CAPE TOWN – Although it’s “nicer to learn out of winning”, Springbok coach Rassie Erasmus believes their 25-10 defeat against England provided a few valuable lessons with regards to playing in wet conditions.
It was a game the Boks would much rather forget. On a wet and slippery Newlands pitch, England skipper Owen Farrell produced a masterclass in tactical kicking and contributed 20 points, while the Boks conceded too many penalties - which wasn’t made any easier by Glen Jackson’s calls at the breakdown - and also missed the strong forward performances we’ve seen the last two weeks.
And although the series was clinched in Bloemfontein, the third and final Test is one Erasmus described as “terrible”.
“We were terrible today, in my opinion,” Erasmus said after the game.
“It is nicer to learn out of winning it’s not nice learning when you’re losing.
“In the first half we were good, but we gave away too many penalties. In the second half, they just built the pressure and we couldn’t get out of our own half.”
While he was quick to admit that the Boks just weren’t good enough on the day, Erasmus seemed confident they can do some fixing ahead of the more testing matches, which will come in the Rugby Championship.
“If we’d lost the first game and won the last two it would be better - it’ll be six weeks until we play again,” he said.
“But it’s bad to lose and we spoke about it and we will be ready for the Rugby Championship.
“We must now learn from this and do a review.”
The Boks’ tactical kicking and decision-making was also disappointing at Newlands, and while the team, as a collective, obviously didn’t perform well, no one will be more disappointed in his performance than Elton Jantjies.
Whether Jantjies is a player for the international stage or just a Super Rugby star is a debate that has never failed to make rugby’s hot-topic list. But if there was ever a performance by the flyhalf that strongly suggested that he perhaps just isn’t up to it, it’s the shocker he had at Newlands.
In that game, Jantjies missed a relatively straightforward penalty kick early on, dropped two high balls under little pressure, had a kick charged down and just failed to run the show in general.
Erasmus - who hinted that young flyhalf Damian Willemse could come into the mix for the Rugby Championship as the Bok mentor wants to build depth - refused to put all the blame on Jantjies and explained that the changes he made for the wet Test - four in the backline - in order to experiment might have played a part in Jantjies’ struggles.
“In this game and Elton will tell you this himself because he is a grown man the pressure was piling up on him as the charge down showed,” Erasmus said.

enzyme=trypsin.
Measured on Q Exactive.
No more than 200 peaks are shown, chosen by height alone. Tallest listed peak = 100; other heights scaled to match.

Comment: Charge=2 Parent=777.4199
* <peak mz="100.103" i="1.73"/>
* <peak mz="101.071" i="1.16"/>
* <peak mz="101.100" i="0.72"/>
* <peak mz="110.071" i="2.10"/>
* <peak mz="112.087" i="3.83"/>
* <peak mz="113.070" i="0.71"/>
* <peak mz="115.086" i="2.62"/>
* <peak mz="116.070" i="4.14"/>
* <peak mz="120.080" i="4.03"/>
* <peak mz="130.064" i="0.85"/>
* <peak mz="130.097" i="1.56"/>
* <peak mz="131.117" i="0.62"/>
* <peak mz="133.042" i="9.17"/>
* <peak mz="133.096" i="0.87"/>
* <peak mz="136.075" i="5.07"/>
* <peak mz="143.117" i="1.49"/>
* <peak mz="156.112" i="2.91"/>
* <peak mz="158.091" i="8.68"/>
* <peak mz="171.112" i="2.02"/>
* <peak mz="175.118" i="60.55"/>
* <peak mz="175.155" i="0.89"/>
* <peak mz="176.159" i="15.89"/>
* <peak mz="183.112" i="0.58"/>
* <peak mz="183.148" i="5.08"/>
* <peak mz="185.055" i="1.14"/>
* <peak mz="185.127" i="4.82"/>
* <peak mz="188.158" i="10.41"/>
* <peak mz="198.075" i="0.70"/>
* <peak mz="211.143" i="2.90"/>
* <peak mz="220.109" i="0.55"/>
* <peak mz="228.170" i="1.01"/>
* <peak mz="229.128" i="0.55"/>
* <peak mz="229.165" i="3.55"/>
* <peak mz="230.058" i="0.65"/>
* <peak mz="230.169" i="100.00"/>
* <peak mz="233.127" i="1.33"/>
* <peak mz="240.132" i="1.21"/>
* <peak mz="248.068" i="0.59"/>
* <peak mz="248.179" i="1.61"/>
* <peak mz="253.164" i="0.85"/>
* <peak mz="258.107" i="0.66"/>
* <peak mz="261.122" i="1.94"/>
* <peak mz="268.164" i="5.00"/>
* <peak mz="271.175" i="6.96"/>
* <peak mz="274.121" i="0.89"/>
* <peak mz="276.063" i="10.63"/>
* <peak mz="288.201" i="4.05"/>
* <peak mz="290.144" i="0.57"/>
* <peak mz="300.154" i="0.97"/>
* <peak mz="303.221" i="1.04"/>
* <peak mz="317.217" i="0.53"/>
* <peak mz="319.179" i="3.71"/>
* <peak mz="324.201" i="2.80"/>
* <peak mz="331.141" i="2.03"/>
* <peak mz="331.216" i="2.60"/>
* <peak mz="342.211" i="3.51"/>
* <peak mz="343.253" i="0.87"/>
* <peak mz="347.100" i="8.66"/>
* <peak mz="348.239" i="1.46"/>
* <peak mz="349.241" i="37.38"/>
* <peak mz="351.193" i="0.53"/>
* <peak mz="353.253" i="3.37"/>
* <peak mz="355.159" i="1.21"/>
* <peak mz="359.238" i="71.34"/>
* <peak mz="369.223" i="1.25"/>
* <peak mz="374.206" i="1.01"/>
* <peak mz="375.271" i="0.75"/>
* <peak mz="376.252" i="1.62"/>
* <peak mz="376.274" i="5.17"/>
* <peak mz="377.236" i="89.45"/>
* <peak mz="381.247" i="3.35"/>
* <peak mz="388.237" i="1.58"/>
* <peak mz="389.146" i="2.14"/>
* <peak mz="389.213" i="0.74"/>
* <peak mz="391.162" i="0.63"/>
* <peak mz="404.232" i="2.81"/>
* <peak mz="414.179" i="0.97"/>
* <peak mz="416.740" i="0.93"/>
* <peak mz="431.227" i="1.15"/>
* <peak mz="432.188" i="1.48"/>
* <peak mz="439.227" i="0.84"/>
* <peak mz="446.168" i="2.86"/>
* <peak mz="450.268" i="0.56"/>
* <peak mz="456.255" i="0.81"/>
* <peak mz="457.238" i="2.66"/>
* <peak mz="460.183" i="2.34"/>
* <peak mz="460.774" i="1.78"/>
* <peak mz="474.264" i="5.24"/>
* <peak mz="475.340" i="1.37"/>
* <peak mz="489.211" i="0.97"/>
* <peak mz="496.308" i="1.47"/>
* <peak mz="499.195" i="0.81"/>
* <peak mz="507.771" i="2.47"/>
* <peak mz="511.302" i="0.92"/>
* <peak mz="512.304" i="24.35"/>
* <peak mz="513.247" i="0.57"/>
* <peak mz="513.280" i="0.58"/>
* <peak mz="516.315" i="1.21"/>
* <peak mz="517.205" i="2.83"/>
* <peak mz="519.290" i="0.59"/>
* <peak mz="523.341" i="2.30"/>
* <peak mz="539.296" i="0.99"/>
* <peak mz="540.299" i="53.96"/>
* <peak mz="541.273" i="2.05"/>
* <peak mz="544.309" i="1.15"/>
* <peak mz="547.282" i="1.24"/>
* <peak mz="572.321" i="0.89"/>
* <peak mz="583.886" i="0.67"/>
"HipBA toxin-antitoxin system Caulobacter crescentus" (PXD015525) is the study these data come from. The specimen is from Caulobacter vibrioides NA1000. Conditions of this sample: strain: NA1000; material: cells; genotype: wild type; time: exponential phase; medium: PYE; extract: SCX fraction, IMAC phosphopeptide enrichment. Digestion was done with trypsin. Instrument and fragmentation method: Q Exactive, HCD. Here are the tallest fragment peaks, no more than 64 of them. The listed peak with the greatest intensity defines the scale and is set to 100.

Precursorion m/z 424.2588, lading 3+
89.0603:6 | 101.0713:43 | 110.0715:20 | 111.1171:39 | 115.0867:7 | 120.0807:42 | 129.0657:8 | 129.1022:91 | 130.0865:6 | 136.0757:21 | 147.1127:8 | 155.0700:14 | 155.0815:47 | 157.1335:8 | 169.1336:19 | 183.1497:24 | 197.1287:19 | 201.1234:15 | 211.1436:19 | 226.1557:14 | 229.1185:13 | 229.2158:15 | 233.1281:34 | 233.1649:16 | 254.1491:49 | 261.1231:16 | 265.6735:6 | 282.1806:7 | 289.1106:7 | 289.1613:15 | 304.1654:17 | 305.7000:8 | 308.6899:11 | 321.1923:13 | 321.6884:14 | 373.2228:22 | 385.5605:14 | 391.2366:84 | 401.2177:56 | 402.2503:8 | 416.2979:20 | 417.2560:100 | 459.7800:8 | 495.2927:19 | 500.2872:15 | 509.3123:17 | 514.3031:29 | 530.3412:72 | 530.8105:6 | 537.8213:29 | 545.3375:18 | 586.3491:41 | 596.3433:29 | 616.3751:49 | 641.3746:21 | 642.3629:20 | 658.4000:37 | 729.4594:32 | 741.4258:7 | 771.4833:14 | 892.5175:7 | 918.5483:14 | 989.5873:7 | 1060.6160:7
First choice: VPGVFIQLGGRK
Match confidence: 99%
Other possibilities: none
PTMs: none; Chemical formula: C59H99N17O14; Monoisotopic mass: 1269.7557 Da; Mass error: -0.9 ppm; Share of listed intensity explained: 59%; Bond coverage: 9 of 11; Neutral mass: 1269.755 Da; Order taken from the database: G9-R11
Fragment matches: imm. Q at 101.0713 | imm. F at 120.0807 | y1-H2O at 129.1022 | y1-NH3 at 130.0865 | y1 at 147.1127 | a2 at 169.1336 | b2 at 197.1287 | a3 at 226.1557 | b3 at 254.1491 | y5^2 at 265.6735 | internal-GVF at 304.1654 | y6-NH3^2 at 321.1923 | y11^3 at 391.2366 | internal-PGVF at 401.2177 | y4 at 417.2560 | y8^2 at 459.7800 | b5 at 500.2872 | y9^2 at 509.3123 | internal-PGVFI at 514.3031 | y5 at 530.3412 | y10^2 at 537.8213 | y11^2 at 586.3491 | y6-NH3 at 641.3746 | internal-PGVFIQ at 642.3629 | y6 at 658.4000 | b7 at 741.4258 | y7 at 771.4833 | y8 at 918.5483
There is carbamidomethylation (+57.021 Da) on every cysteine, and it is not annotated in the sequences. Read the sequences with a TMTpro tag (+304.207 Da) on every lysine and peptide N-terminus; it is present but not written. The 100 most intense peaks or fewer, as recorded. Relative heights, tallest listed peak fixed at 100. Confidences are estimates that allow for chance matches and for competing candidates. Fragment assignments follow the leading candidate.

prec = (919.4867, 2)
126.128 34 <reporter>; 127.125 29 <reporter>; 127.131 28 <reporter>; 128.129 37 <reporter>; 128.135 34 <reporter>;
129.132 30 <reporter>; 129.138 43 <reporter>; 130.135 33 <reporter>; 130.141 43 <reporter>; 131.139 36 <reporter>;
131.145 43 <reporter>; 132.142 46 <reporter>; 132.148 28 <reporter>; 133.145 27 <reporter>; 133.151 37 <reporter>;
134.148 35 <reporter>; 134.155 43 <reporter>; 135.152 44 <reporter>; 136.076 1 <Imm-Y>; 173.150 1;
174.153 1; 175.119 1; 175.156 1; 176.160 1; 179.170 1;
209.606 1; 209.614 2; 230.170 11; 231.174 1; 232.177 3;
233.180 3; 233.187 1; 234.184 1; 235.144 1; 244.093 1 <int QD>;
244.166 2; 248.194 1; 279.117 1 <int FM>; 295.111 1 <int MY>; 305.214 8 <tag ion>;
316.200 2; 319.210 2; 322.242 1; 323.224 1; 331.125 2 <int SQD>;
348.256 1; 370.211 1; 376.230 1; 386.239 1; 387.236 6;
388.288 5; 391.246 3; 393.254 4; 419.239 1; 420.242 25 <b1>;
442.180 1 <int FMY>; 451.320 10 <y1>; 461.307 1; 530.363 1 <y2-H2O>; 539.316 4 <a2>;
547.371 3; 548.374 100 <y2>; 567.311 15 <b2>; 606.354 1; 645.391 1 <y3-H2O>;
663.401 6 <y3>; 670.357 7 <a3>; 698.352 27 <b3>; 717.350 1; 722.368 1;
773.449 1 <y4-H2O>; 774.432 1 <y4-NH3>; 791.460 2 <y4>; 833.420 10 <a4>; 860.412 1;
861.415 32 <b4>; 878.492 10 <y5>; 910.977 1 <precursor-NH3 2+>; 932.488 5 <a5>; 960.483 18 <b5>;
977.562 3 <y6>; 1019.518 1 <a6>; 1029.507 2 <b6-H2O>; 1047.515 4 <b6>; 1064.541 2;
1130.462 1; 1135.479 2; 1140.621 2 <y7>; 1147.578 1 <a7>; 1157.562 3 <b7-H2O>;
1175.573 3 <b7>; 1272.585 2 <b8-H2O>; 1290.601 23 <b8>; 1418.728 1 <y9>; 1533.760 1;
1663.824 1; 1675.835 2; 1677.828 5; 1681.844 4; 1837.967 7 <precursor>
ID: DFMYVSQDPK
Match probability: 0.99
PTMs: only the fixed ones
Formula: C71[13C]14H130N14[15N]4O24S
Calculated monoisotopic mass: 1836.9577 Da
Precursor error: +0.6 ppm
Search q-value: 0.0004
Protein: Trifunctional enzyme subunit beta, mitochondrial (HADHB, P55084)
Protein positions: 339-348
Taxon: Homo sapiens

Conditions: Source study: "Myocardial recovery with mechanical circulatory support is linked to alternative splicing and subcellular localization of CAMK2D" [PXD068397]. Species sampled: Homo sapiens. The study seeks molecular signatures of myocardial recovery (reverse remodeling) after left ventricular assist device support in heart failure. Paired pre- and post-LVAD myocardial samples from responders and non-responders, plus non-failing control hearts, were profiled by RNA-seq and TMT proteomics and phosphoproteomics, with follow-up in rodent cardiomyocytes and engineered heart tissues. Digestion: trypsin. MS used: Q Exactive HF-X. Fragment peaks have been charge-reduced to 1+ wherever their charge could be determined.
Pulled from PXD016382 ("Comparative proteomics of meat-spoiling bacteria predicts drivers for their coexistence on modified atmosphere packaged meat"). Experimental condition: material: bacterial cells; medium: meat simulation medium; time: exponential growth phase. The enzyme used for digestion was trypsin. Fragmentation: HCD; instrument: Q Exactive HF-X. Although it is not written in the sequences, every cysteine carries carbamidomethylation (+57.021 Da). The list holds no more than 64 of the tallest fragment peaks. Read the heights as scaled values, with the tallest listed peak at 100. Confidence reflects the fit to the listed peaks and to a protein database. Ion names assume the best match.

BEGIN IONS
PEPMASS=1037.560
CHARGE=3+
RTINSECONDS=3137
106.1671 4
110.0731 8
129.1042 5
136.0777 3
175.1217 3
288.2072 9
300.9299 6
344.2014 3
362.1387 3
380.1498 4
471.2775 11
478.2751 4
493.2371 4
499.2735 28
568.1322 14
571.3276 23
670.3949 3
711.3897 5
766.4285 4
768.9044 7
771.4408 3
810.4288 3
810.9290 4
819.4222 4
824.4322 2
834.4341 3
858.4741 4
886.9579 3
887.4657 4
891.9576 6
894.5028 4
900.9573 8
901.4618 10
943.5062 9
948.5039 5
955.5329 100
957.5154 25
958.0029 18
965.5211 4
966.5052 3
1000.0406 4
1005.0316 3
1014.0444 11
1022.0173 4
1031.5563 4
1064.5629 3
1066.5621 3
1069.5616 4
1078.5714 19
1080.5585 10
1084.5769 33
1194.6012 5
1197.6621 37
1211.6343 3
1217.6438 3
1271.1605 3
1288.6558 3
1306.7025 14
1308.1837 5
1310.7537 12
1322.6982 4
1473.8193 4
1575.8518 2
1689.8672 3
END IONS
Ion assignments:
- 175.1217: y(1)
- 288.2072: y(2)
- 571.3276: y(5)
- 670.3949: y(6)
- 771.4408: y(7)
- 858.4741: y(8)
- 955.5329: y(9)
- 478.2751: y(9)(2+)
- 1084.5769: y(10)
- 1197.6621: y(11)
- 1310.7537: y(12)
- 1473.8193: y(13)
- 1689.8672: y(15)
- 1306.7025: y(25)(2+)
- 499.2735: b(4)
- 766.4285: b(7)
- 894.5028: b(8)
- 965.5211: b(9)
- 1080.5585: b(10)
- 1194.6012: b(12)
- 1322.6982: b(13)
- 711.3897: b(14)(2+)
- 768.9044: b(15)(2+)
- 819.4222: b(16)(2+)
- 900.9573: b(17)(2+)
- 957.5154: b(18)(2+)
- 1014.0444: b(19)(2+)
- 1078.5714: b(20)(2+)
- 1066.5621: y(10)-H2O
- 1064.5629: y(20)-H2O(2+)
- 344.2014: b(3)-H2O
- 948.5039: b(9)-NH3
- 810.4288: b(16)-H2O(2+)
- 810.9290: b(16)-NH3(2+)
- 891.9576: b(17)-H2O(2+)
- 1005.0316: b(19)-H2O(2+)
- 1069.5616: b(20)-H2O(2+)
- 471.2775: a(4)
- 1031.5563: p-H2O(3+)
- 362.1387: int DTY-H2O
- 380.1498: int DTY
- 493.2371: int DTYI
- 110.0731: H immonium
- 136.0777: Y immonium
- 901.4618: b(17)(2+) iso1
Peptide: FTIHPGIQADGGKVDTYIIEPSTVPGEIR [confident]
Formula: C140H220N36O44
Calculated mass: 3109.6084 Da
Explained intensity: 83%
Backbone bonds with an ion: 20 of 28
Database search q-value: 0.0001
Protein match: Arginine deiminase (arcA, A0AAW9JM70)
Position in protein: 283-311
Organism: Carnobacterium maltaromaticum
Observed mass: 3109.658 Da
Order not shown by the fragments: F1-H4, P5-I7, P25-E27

“The pack wasn’t really dominating like they had in the previous games. There was a young inside centre and a new outside centre coupled with difficult weather conditions and he was put in a position to sink or swim.
“It as definitely not just an Elton problem because overall our pack didn’t dominate the match. In the first two Tests Handre Pollard almost had an arm-chair ride, and in this game Elton was under a lot more pressure.
“People on the outside might be thinking this is last chance saloon for Elton, but we might be thinking more long-term. We didn’t just learn about Elton today we learned about playing in wet weather and managing the game.
“He is a strong character and he has a few Super Rugby games now to get his confidence back.”
Someone who was much more positive following the game was England coach Eddie Jones. While relief must have been all round in the England change-room at Newlands as they broke their five-Test losing streak, Jones praised Erasmus’ contributions to the Boks.
“Rassie has done a good job of getting some wins for the side early,” said Jones. “The big difference between the Springboks now and the Springboks six months ago is that they work harder off the ball.
“They’ve got a strong maul, which is a big strength of South African rugby, and then when the opportunity comes they have the ability to spread the ball into space and they have guys on the outside who have the ability to make good decisions.
“They’ll continue to get stronger.”
On the quality of the series, Jones said: “I thought it was a great series. For the health of Test rugby it was fantastic. The South African side are revitalised, well coached with a good balance of players.
“For the first two games South Africa were too good. They deserved to win the series, but there were only small margins in it. I feel better than I did on the first two weekends, but that only lasts for about three or four hours. Then you’re back on the treadmill again.”